To cut the remainder short, Collins believes that the Denisovans were centered in the Ergaki mountains, which he feels were the natural feature that served as model for the pyramids of Egypt, Göbekli Tepe, and even the Hindu Mount Meru—the very axis of the world. He gives too much credence to a local legend that a giant sleeps under the earth. It’s so common a trope worldwide that it is almost quaint to see him try to argue that the story actually refers to robust Denisovans at 40,000 years’ remove.
And that’s it.
The book ends with no payoff and no conclusion, only speculation that the Denisovans invented math and swan-worship and passed that on to the humans who eventually colonized the Old World during a series of invasions from central Asia, culminating in the Indo-European colonization of Europe and South Asia. The claim is unproven, but also largely uninteresting. Beneath the layers of myth and occultism, there just isn’t much too it unless you are a Theosophist or astrologer and attach some sort of real meaning to the precession of the equinoxes and the perturbation of the spheres.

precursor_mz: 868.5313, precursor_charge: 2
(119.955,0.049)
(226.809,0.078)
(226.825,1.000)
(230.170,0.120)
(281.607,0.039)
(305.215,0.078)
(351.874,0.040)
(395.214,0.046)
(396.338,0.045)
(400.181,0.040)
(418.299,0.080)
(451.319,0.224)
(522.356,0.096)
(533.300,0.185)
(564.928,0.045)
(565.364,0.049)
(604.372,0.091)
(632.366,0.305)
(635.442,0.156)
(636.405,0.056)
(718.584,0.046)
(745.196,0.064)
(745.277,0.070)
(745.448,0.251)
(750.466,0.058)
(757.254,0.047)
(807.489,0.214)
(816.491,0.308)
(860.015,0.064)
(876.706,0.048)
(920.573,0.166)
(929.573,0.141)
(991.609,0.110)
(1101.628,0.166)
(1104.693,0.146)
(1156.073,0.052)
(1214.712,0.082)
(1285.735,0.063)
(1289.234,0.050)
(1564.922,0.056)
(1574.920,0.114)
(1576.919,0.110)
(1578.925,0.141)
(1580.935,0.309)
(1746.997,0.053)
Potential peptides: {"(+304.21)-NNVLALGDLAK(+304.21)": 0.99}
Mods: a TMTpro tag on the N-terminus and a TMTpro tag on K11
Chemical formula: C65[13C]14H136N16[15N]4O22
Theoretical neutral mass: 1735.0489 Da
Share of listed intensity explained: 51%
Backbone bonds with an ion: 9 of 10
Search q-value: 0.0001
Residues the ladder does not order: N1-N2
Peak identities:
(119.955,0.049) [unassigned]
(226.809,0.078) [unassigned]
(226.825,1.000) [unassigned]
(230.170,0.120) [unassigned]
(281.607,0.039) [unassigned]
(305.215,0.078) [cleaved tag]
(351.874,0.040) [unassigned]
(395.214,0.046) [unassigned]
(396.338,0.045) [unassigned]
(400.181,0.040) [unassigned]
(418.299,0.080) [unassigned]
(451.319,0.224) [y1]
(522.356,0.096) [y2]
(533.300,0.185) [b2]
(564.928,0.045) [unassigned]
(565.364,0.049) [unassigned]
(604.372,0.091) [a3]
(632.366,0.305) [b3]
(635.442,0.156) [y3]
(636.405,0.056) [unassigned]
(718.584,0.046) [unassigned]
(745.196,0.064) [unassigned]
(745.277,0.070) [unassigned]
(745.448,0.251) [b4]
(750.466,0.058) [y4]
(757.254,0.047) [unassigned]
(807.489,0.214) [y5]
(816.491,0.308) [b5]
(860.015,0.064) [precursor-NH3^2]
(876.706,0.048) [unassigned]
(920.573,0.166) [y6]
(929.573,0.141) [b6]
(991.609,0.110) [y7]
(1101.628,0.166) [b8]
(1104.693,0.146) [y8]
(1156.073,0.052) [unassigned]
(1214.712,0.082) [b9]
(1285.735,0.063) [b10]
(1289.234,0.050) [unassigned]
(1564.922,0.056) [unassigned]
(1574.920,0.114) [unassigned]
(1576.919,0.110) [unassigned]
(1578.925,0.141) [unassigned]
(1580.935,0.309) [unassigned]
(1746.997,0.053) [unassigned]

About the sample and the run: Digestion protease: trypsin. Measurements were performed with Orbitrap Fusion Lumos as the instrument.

In this volume, Collins seems to be striving to be taken seriously. He does not mention the Nephilim or the Watchers by name, though they stand behind everything he says, and he studiously avoids all but sidelong references to high technology and lost civilizations. But the more seriously he wants to be taken, the more boring his book becomes, and the more obvious the lack of research and depth in his writing. His sources are almost uniformly old and out-of-date, many going back to Victorian times, and he seems incapable of critically assessing information, placing unusual levels of trust in others’ work.